They met at ‘The Yard’, a happening place. He whistled at her, saying “Nice Wheels”. One thing led to another. Soon, they were hitched.
Behind the screen of clatter, on the monotonous journey, the friction of daily life was igniting sparks of dissent.
“Why do I have to always follow you?”
“That’s the way it’s done!”
“Can’t we go side by side?”
“Are you dumb! There is no room for two”
“Can we take turns being first then?”
“Are you dumb!”
It didn’t seem like the right track.
One thing led to another. He was back at ‘The Yard’ ,unhitched.
The above 100 word story is written in response to the 100 word photo challenge posted by Rochelle Wisoff-Field each week. Photo prompt copyright Jennifer Pendergast.
Click on the ‘blue frog’ below to read other amazing takes, that fellow Friday Fictioneers have, on the same photo prompt.
Last week was my parents 44th wedding anniversary. We didn’t celebrate it for a simple reason that my father is no longer alive.
When I reflect on my parent’s 28 years of marriage I realize that theirs was a unique and beautiful one. They made it seem so simple and so natural that I was lulled into thinking marriage is a great game where both parties -bride and groom , husband and wife – are winners, equal partners.
Their marriage was a dance where they twirled and intertwined into one entity to meet life and it’s adversities; and where they separated and showed their individuality , complimenting each other. They balanced the scale of yin and yang; not necessarily sticking to gender stereotypes. They respected and trusted each other despite their sometimes diametrically opposite principles.
Their love for us
Their common sense
Their hard work
Their love for each other
That was my parent’s marriage …a symmetrical poem -where there was room for He and She and Them – the perfect nest for us children.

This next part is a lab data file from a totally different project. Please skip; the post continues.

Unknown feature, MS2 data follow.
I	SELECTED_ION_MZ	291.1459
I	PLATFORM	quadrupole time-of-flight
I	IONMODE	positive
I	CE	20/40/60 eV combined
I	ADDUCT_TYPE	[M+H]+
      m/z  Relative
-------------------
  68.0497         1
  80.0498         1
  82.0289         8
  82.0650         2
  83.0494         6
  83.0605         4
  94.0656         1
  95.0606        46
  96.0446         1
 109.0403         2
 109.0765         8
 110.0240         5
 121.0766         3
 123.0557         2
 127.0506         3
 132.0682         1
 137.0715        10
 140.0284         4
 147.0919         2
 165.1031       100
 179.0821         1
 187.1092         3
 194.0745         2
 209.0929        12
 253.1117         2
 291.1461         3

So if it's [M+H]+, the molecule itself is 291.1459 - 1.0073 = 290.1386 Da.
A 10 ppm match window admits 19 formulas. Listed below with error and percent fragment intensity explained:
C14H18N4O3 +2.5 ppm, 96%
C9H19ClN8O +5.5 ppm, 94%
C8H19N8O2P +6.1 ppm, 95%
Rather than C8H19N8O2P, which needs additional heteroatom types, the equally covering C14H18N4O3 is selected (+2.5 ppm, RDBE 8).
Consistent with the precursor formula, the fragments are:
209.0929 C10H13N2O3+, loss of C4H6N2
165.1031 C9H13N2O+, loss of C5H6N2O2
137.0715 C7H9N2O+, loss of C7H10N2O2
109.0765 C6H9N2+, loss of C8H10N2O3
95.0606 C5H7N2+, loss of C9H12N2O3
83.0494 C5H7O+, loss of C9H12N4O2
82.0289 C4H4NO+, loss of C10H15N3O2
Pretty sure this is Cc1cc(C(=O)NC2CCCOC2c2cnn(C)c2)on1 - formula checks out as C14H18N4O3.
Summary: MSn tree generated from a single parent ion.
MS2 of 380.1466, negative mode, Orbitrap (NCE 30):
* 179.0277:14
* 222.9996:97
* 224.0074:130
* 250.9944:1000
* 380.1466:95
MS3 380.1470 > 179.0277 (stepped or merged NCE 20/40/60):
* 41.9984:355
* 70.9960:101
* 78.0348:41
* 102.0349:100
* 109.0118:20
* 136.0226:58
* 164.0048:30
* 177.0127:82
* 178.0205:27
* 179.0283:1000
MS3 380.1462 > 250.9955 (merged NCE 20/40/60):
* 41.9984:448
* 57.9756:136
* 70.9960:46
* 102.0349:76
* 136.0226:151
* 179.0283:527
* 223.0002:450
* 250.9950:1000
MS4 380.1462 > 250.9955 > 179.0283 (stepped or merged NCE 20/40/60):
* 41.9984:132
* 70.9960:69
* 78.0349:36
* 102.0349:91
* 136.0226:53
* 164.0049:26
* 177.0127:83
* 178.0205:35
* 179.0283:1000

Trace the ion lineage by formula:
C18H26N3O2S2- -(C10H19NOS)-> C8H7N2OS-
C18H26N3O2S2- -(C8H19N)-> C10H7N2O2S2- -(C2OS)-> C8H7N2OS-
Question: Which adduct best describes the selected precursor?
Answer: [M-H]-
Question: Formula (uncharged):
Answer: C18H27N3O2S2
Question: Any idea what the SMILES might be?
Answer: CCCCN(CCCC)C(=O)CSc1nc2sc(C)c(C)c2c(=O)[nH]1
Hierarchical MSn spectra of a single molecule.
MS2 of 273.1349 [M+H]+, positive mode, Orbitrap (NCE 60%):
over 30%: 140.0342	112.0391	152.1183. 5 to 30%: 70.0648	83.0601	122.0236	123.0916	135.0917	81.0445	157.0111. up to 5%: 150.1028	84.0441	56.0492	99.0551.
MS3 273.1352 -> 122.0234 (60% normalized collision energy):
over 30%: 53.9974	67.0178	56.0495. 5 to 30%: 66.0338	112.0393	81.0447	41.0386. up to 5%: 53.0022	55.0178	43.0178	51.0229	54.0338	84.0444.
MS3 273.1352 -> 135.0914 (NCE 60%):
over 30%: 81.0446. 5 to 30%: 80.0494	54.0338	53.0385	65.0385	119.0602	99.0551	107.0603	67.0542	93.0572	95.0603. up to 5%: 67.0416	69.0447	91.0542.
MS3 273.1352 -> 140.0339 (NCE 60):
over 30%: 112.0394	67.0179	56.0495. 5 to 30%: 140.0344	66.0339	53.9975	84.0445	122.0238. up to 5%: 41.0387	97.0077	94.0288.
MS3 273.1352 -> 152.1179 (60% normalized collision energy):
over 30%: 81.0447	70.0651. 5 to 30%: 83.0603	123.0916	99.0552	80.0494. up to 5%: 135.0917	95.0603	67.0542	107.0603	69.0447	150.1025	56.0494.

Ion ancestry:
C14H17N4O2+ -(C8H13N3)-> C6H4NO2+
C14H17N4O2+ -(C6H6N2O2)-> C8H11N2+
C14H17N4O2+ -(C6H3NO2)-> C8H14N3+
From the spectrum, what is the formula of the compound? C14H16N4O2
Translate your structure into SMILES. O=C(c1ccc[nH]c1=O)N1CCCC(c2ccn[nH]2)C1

They each had their strengths and played them to the best of their abilities. The adverse life events they could control they tried their best to control; gave all they had to control….but there were too many that wasn’t within their control. They stuck together in it all…until death did them part.
In some societies a marriage’s success is measured by the longevity of cohabitation and success of the offspring compared to a certain social group ; the wealth that they have amassed or social status of the husband and/or wife. Sometimes the success is measured in the height one spouse scales in their career and the other one is assumed to be behind the success. This is all the world can see and measure.
We can only intuit the dynamics of the marriage by observing the spouse’s interactions with each other. By the spark in their eyes or lack thereof, when they look at each other; Or whether they look at each other at all. By how they speak to each other or about each other; Or if one is allowed to speak at all.
No one sees or measures that which goes on within four walls nor what goes on within the four valves (in the heart) of each person: the true marriage. No one can measure the value of a quiet evening playing chess together enjoying each other’s company. No one can measure the value of a spouse sharing without ego filters the day’s events and the emotion it invoked: some times laughter , some times pain. No one can measure the value of intimacy. No one can measure the value of knowing that your spouse tears open their heart and pries open the lid to their soul just for you! And even more ,knowing that you can do the same without any fear of judgement.
In all those immeasurable ways, my parents had a successful marriage. That’s my observation as one who stood close to those 4 walls and those 8 beating valves.
It’s a shame that marriage anniversaries are not celebrated after the death of one spouse; especially such successful ones. Maybe its time to change that trend. Maybe its time to send a note or call and say to your one living parent….
“Your life together,
the way you lived it,
will always be my anchor
on stormy seas.